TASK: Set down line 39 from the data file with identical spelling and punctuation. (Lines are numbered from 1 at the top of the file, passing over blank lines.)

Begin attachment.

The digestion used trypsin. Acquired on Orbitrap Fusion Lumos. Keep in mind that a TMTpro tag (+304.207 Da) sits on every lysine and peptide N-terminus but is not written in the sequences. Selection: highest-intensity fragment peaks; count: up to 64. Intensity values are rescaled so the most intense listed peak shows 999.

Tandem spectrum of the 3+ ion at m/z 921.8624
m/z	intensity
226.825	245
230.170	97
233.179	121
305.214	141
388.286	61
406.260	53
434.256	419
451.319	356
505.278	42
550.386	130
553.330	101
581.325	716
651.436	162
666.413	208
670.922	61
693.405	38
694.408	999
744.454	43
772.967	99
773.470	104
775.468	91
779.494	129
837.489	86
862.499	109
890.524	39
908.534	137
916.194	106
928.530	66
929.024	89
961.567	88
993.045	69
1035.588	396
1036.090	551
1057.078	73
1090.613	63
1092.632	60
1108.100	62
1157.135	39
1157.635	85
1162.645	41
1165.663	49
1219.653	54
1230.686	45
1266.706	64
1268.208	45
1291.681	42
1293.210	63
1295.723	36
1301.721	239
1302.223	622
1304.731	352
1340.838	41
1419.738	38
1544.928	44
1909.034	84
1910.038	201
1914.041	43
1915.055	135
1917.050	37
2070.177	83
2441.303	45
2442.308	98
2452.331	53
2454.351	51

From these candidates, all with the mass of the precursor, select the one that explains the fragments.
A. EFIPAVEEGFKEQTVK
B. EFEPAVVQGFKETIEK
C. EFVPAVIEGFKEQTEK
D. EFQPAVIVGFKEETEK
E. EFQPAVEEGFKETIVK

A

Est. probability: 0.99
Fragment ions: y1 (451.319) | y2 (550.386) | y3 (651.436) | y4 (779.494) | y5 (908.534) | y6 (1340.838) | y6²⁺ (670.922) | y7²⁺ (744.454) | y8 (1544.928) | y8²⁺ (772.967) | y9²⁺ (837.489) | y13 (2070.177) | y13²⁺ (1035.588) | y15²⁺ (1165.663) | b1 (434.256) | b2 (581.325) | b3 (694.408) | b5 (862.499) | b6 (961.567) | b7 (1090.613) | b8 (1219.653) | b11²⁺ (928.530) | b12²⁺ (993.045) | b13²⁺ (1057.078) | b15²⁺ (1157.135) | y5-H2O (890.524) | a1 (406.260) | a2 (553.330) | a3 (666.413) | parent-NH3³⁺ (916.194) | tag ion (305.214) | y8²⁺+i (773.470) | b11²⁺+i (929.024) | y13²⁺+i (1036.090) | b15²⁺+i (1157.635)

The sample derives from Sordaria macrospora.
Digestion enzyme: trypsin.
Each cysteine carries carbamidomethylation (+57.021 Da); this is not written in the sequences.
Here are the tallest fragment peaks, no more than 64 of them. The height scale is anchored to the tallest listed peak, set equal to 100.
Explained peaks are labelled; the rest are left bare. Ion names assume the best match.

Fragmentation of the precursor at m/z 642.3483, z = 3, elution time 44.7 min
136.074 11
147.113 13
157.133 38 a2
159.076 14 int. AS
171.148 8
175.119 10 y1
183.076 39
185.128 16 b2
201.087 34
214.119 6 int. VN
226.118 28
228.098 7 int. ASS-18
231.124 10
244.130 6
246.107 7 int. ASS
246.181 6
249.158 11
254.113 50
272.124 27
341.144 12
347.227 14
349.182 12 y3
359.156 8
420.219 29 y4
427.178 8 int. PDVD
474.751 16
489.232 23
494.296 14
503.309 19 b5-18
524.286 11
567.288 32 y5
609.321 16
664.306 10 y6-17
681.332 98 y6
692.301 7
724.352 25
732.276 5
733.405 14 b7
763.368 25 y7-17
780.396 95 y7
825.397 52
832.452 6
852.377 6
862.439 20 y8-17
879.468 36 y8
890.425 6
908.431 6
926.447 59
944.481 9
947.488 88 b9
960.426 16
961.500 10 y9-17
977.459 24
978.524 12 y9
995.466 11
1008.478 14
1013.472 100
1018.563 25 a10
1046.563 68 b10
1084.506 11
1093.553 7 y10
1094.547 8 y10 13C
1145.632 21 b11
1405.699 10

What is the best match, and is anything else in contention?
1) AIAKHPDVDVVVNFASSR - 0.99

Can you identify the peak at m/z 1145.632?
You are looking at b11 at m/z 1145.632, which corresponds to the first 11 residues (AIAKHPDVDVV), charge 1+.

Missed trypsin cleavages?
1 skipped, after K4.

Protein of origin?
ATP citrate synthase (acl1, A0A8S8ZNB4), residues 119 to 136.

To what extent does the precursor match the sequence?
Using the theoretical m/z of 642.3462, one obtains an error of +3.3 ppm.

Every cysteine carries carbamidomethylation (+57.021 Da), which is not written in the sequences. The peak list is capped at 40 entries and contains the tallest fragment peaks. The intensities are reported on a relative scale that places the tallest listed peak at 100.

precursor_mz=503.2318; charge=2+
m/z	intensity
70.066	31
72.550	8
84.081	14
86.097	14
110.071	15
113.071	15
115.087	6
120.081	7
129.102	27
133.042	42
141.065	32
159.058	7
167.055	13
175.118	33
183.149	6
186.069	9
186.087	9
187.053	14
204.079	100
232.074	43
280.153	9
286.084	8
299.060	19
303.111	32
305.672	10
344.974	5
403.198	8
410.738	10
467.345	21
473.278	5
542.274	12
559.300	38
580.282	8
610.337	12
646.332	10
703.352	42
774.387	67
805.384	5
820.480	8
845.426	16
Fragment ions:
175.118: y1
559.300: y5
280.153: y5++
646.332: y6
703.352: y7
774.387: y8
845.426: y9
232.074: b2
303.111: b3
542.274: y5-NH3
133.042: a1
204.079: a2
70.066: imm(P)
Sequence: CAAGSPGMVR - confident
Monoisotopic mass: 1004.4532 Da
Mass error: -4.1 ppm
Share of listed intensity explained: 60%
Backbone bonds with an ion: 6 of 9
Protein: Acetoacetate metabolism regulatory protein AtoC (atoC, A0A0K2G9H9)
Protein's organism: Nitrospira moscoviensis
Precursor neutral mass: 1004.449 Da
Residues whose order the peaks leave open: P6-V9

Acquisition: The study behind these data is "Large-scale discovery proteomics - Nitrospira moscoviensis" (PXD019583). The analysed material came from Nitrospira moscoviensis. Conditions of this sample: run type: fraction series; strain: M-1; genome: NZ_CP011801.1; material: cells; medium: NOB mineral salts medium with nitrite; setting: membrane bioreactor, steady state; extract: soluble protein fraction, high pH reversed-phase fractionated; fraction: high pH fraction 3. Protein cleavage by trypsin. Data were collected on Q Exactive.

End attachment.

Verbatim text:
1092.632	60